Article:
The two gunmen shot dead outside a Texas art show were Islamic State (ISIS) sympathizers who wanted to kill Americans as part of their twisted radical beliefs, Rep. Ted Poe, chairman of the House Subcommittee on Terrorism, tells Newsmax TV.
"It's not surprising really. These two individuals came to Texas and wanted to kill in the name of their radical belief of Islam," Poe said Tuesday on "The Steve Malzberg Show."
"ISIS preaches that everybody should be tolerant of their belief in Islam, but they're never tolerant of someone who disagrees with them. They lash out in a violent way … and that's what happened in this situation in Texas."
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Roommates Elton Simpson and Nadir Soofi of Phoenix were killed by a police officer after they began shooting with assault rifles in a parking lot outside an art show in Garland, Texas.
The event consisted of an exhibition of cartoons of the Prophet Muhammad as well as a drawing contest. Depictions of the Prophet Muhammad are considered blasphemous and have sparked violence around the world.
ISIS has claimed credit for the attack, calling Simpson and Soofi "two soldiers of the caliphate," although authorities have not confirmed that boast.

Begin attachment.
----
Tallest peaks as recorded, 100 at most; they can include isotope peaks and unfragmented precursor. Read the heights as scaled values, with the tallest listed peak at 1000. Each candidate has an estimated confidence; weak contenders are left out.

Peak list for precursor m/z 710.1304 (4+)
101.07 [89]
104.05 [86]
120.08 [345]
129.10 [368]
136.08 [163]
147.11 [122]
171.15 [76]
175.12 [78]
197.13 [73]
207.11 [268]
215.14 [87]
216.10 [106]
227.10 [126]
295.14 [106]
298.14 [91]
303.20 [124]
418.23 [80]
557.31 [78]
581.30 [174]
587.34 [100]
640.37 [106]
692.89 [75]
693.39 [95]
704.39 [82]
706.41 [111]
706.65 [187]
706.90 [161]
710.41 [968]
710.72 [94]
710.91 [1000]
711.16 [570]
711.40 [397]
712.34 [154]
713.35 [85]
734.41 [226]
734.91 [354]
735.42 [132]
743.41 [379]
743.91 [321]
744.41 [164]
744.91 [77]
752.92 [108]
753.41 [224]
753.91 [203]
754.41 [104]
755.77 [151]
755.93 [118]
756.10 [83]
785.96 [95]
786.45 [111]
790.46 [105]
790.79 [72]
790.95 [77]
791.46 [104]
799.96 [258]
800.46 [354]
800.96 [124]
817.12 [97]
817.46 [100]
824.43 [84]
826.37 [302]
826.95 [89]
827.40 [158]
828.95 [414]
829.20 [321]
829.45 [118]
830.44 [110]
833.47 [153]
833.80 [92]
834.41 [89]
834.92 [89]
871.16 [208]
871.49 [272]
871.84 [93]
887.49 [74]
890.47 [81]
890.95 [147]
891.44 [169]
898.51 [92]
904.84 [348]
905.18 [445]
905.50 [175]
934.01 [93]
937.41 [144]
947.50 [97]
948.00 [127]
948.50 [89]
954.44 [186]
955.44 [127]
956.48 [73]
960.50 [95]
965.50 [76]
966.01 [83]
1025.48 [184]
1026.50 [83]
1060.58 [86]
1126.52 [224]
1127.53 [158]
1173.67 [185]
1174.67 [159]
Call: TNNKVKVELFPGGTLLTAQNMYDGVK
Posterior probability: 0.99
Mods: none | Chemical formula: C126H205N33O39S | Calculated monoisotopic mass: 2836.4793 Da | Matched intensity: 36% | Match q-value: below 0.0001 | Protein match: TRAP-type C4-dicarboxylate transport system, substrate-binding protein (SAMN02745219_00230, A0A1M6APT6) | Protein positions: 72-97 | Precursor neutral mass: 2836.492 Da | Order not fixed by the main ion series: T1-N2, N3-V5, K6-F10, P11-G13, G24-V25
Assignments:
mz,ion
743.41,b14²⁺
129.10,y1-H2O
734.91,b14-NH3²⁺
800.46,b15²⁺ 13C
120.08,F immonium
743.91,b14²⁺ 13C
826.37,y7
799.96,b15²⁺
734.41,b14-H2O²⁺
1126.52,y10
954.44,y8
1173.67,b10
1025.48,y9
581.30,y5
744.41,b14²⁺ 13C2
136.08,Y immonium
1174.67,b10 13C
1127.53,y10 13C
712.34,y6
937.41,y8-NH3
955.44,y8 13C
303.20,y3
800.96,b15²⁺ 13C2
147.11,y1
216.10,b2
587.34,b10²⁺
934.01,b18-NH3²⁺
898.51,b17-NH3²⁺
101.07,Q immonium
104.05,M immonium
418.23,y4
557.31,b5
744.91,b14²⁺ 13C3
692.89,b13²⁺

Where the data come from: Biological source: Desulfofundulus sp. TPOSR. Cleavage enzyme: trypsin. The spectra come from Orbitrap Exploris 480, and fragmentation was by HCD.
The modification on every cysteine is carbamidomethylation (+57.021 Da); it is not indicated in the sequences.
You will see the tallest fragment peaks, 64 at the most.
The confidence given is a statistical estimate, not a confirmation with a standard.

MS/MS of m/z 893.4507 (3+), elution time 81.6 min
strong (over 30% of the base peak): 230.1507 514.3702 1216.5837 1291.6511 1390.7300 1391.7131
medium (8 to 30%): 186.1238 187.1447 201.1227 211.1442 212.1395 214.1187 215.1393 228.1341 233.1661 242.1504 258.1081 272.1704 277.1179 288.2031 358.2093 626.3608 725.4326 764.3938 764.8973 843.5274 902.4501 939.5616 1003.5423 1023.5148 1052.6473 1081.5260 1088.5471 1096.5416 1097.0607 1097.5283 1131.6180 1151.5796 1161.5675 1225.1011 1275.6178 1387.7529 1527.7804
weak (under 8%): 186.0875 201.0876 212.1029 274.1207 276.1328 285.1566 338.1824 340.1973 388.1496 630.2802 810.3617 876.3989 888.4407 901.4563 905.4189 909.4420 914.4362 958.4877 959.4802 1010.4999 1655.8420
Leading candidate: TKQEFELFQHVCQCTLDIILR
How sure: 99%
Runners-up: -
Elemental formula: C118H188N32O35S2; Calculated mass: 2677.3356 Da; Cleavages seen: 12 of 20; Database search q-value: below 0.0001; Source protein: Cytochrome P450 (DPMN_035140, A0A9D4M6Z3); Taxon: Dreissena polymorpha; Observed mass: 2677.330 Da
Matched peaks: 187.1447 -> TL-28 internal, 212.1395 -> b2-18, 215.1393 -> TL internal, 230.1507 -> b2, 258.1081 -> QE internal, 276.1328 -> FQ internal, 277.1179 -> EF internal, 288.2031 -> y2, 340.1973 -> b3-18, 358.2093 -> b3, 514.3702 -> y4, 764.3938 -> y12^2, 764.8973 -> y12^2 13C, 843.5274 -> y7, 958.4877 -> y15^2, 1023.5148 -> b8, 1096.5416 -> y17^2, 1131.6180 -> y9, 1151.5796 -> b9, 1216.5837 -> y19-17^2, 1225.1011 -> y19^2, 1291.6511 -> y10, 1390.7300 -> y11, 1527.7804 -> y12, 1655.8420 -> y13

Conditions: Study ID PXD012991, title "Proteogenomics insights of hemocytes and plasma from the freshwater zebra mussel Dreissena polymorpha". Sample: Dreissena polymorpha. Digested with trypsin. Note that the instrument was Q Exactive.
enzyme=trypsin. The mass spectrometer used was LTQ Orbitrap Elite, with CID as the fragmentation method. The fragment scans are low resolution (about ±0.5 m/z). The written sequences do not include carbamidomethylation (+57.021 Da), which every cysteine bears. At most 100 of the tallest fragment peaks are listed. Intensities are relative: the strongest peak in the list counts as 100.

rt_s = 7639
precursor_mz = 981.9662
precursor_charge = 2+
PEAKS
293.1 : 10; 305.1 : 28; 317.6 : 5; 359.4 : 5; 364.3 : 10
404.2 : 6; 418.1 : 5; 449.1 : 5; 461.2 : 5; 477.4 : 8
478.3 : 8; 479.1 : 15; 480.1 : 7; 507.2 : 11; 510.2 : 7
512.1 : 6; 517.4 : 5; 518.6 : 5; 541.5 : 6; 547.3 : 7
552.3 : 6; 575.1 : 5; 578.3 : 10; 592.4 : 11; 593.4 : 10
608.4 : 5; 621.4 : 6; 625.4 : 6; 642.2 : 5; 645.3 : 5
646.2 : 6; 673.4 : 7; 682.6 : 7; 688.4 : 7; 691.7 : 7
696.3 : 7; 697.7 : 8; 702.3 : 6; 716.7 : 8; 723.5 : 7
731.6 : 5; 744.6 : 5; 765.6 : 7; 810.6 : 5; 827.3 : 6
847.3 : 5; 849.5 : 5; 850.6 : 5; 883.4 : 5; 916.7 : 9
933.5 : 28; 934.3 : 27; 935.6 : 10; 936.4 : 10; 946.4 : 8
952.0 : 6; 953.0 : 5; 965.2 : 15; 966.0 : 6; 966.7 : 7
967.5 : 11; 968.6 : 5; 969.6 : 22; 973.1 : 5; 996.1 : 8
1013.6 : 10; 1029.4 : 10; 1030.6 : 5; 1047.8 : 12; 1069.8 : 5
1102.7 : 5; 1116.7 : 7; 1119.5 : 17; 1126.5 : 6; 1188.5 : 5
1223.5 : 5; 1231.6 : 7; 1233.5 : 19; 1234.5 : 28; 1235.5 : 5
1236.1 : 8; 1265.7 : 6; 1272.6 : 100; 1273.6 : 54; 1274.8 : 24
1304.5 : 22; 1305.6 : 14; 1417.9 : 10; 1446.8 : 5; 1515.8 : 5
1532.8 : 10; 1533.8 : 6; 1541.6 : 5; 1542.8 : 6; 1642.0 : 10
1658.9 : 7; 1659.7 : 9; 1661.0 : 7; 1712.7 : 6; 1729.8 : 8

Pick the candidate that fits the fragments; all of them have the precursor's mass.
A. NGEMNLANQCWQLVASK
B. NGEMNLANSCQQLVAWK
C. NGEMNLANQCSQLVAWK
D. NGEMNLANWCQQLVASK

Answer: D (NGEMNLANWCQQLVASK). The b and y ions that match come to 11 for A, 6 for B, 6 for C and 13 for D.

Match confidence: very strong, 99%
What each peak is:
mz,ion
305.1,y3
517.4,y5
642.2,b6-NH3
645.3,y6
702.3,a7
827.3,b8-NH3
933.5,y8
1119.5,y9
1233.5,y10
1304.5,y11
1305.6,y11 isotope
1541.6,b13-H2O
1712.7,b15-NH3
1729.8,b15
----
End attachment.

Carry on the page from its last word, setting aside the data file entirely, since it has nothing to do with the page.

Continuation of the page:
"At this point, I believe they were inspired by ISIS and encouraged by ISIS and their beliefs. One of them had traveled overseas. We know that already," said Poe, a Texas Republican.
"He was even detained and arrested by the FBI and subsequently a judge let him go, but I don't know if they were soldiers or that ISIS thought they were soldiers.
"But they were certainly ISIS sympathizers and believed the way ISIS believes and were encouraged by their social media that's available to commit these crimes."
Poe also said the border the Lone Star State shares with Mexico is woefully unprotected.
"The southern border of the United States is wide open contrary to what the administration says," he said.
"We're getting everybody – the good, the bad and the ugly— and a lot of the people that come across, we don't know anything about them."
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